Autumn is a wonderful time for a good drink — the temperature chills like ice in a mixing glass, the air gets crisp as a citrus twist, and all manner of rich, dark-brown spirits scamper down the shelf to take the place of the gin and tonics, lawnmower beers, and all-day rosés. Of course, if you're spoiling for a good fall drink, there are endless variations that showcase the richness of Scotch or the baking-spice flavors that call to mind apple pie and holiday parties — but they're all so brown: brown and shaken, brown and stirred, hot and...brown. Thankfully, there's a cure for the common cocktail, and gin is in. Give consideration to the following autumn sippers.
Alaska (Craddock, Savoy Cocktail Guide, 1930)
2 and 1/4 oz London dry gin
3/4 oz Yellow Chartreuse
2 dashes orange bitters
Directions: Add ingredients to a mixing glass over ice, stir until chilled and dilute, then strain into a coupe glass and garnish with an orange twist.
The Savoy Cocktail Book, 1930, first edition - (Image by Sotheby's)
The Alaska cocktail predates the 50th state's entry to the union, when the mystique of the last pioneers evoked pristine wilderness for sportsmen and frontier prosperity for the enterprising soul. The cocktail itself is herbal and floral, a fine drink for the season of transition from flip-flops to cashmere. In choosing a gin, we suggest a classic London dry style so the juniper bite isn't lost in the mix. While Yellow Chartreuse can be as difficult to find as its more popular green sibling, you can also use the Italian herbal liqueur Strega to replicate the herbs and spices that make the monastic liqueur so potent — particularly the saffron that makes this drink really sing. Finally, orange bitters, a cocktail staple, can be found in various iterations; look for one that smells prominently of cardamom, with bitter orange as a backdrop. You'll get all the citrus oil you need from the twist.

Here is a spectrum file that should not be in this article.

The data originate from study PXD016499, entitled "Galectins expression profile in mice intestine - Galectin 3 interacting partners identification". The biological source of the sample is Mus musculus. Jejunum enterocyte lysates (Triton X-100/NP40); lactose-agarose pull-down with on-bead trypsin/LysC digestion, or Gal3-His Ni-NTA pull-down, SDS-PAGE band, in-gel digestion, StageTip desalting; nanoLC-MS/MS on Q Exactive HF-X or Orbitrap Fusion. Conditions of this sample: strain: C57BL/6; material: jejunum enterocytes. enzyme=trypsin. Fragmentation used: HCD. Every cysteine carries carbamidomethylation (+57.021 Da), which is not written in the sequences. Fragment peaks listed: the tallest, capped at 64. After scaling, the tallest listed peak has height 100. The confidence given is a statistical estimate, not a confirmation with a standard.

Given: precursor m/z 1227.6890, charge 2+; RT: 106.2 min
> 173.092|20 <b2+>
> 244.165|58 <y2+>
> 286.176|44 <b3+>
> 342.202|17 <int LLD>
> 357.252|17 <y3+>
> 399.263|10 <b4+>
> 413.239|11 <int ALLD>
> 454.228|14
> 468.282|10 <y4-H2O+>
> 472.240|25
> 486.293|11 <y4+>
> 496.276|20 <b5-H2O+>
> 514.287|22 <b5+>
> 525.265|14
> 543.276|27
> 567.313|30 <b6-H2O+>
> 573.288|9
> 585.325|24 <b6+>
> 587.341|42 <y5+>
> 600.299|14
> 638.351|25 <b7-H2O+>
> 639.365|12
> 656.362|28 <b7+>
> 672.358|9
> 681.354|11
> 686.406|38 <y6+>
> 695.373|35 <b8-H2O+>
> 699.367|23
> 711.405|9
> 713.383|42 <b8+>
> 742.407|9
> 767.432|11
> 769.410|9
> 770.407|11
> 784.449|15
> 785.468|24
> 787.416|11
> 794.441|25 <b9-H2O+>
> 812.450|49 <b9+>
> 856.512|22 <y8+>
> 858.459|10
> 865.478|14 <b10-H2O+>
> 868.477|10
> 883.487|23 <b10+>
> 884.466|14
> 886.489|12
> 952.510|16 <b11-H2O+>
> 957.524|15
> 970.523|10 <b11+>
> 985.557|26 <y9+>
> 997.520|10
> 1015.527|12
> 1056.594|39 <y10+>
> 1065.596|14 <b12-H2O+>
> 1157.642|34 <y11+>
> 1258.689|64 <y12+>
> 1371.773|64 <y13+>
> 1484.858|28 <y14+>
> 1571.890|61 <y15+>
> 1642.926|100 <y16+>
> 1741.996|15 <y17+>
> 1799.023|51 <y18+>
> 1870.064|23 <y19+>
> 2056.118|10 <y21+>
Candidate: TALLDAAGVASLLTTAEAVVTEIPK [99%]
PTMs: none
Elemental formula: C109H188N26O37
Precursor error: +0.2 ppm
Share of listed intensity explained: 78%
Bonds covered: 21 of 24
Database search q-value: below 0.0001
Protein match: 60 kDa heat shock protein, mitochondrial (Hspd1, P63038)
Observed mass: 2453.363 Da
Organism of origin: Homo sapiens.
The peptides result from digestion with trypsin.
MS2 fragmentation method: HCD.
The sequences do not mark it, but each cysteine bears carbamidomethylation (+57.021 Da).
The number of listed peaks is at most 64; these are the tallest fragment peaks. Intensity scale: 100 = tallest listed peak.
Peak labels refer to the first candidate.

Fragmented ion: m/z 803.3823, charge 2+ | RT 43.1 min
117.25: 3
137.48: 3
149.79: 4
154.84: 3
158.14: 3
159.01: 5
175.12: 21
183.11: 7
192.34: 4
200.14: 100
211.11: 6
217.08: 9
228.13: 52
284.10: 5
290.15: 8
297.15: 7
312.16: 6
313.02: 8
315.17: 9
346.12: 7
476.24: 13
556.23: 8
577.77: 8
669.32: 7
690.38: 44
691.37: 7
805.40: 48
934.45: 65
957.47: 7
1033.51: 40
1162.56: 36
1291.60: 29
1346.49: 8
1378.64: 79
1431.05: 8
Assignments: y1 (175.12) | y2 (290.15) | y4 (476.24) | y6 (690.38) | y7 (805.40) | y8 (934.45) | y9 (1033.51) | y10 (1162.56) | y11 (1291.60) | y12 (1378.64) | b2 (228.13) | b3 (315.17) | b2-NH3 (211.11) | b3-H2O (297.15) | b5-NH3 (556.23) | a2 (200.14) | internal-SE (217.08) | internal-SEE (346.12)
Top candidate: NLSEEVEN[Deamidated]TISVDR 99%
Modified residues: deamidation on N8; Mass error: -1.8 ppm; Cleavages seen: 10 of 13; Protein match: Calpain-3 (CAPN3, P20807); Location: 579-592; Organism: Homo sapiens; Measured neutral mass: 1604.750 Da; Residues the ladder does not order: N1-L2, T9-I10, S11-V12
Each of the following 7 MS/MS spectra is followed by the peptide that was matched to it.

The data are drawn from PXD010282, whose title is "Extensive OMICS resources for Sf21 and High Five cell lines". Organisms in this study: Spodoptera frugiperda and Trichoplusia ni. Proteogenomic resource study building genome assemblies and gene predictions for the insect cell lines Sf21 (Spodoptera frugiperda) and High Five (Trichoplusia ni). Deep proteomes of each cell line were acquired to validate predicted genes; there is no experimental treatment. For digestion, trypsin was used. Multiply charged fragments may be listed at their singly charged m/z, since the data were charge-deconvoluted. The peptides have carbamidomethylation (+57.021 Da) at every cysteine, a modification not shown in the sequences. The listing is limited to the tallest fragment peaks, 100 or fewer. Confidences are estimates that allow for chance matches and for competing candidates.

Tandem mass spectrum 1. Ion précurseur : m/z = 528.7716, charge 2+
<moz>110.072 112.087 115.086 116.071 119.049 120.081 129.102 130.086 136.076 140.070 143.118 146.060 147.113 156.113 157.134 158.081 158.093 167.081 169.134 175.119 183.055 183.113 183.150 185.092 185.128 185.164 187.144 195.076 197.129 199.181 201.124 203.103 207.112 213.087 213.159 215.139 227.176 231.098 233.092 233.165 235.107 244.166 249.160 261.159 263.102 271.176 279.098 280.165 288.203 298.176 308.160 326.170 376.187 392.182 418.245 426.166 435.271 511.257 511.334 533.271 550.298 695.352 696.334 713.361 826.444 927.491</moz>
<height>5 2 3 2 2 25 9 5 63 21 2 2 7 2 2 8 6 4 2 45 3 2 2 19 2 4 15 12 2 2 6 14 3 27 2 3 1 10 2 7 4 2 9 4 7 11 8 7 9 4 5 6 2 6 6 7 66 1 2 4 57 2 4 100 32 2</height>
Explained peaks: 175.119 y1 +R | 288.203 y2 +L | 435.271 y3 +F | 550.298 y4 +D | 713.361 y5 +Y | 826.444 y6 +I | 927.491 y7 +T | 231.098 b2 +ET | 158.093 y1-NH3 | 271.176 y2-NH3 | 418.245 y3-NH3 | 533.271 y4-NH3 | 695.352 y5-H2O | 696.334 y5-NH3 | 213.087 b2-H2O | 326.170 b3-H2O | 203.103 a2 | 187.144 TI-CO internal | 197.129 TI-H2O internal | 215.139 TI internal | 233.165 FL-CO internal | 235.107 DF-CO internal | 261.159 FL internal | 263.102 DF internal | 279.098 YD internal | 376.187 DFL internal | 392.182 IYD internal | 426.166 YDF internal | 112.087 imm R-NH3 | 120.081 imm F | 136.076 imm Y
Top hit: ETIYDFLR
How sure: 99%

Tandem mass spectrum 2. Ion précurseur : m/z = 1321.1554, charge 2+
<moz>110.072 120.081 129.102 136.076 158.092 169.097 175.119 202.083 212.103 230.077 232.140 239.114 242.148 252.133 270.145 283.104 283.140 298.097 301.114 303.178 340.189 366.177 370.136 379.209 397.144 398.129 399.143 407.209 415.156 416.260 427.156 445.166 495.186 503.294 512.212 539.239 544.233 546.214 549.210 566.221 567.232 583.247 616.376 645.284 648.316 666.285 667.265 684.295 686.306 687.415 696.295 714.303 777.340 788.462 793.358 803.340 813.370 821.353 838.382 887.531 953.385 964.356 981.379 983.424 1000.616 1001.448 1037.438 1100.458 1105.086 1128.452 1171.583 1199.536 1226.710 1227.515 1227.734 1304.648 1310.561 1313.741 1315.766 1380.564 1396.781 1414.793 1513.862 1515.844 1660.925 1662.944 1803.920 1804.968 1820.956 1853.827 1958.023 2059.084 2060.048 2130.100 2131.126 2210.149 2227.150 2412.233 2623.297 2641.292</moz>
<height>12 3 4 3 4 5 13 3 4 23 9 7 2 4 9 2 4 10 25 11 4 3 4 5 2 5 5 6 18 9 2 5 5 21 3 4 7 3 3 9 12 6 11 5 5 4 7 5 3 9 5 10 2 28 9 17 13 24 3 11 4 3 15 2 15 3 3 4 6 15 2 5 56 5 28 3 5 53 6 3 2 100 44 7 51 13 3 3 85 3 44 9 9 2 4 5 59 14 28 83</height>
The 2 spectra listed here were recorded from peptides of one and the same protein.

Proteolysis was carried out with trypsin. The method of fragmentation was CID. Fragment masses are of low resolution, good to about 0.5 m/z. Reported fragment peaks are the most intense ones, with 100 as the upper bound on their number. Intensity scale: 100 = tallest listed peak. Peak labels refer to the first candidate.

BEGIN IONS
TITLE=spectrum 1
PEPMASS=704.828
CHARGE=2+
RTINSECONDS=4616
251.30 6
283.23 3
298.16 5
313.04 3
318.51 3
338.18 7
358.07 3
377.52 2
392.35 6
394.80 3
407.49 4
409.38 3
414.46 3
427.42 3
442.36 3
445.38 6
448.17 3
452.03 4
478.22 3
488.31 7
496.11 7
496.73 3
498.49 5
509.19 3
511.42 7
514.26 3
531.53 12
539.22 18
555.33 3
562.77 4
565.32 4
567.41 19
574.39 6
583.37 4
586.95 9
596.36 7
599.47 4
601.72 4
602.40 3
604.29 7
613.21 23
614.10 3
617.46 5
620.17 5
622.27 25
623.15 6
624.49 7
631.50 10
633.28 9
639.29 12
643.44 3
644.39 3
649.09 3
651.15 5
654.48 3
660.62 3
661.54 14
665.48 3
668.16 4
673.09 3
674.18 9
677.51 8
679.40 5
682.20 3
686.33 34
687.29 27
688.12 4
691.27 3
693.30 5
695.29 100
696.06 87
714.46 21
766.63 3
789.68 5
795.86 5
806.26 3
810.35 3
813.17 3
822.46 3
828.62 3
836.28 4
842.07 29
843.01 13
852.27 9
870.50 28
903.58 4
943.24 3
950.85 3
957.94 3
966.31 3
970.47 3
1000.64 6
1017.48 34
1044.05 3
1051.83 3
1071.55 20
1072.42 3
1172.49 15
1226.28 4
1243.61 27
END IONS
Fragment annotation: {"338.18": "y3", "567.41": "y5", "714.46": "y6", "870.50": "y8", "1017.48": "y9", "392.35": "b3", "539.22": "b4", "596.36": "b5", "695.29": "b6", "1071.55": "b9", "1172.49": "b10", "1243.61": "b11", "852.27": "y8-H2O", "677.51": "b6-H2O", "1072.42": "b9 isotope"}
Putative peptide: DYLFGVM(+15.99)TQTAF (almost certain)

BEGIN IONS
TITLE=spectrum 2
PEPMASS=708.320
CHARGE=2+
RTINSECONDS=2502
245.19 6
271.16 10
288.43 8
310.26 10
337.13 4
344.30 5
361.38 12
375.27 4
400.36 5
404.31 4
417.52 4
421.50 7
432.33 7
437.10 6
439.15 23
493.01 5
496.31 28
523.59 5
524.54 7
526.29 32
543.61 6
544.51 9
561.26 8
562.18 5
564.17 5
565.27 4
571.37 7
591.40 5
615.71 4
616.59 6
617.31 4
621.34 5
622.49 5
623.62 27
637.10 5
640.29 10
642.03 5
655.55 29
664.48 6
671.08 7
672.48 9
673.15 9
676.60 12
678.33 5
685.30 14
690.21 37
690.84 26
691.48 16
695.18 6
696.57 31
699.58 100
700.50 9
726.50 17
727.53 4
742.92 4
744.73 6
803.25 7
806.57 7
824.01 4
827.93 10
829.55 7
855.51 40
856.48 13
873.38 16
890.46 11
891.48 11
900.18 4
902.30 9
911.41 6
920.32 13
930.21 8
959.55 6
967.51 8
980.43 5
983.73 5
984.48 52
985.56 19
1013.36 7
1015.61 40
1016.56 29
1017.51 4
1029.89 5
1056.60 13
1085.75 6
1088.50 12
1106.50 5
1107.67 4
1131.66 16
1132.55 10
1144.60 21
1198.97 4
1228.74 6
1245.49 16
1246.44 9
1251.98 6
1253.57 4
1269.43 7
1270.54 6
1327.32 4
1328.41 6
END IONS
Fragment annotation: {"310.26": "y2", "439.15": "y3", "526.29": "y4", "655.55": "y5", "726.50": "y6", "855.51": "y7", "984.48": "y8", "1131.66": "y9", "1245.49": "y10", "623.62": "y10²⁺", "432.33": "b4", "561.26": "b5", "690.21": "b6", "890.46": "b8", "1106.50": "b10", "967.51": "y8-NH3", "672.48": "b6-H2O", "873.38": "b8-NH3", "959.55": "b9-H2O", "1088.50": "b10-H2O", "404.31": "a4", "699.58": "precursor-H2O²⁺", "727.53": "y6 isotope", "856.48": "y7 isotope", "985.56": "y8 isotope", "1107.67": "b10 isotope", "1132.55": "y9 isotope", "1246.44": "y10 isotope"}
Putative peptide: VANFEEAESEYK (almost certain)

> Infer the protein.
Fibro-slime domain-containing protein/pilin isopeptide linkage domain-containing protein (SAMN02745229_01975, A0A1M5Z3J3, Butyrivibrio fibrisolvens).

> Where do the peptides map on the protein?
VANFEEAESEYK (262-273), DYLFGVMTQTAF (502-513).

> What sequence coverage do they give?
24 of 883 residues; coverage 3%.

Death in the Gulf Stream (Baker, Gentleman's Companion 1939)
2 oz genever
1 oz lime
1/2 oz simple syrup
3 dashes Angostura bitters
Directions: Add ingredients to pilsner or collins glass, fill with crushed ice, add bitters and swizzle (a circular motion that quickly chills and dilutes the drink). Top with crushed ice and garnish with a lime wheel.
Baker, Gentleman's Companion 1939 - (Image by Etsy)
Genever, a Dutch liquor distilled from malt and flavored with juniper (among other botanicals), is the direct predecessor for what we now consider to be gin. English privateers and mercenaries fighting in the Federated Netherlands against Spain acquired a taste for the un-aged, flavored whisky, considering a dram before battle the source of the famous "Dutch Courage". After falling out of fashion outside the Netherlands in the 20th century, Lucas Bols and Old Duff have worked steadily to restore its profile in the cocktail world. Pair a nearly-overfull glass of genever with a nice crisp Pilsner for a koopstoot, a boilermaker with a Eurorail pass.
El Diablo (Trader Vic's, c. 1946)
2 oz blanco tequila
1/2 oz lime
1/2 oz crème de cassis
Directions: Shake, serve over ice in a collins glass, top with ginger beer, and garnish with a lime wedge.
Vintage Trader Vics Book of Food and Drink Hardcover 1946 - (Image by At Grandma's Table)
Tequila isn't particularly well represented in the classic cocktail canon, but this Trader Vic concoction combines baking spices (ginger), winter citrus (lime), and preserved fruit (cassis) in a very autumnal, holiday-friendly mix. Before pioneering the Polynesian fantastical aesthetic we call "tiki," Vic Bergeron experimented in his backyard with un-aged tequila and paired it with the newly available ginger beer that made the mule a staple in Los Angeles. In choosing a blanco tequila, look for something with no additives for a bright, vegetal expression of the agave — and make sure you use ginger beer, not ginger ale for maximum zip. Get a nice crème de cassis, as it also makes a great festive drink in Champagne or crémant as a Kir Royale.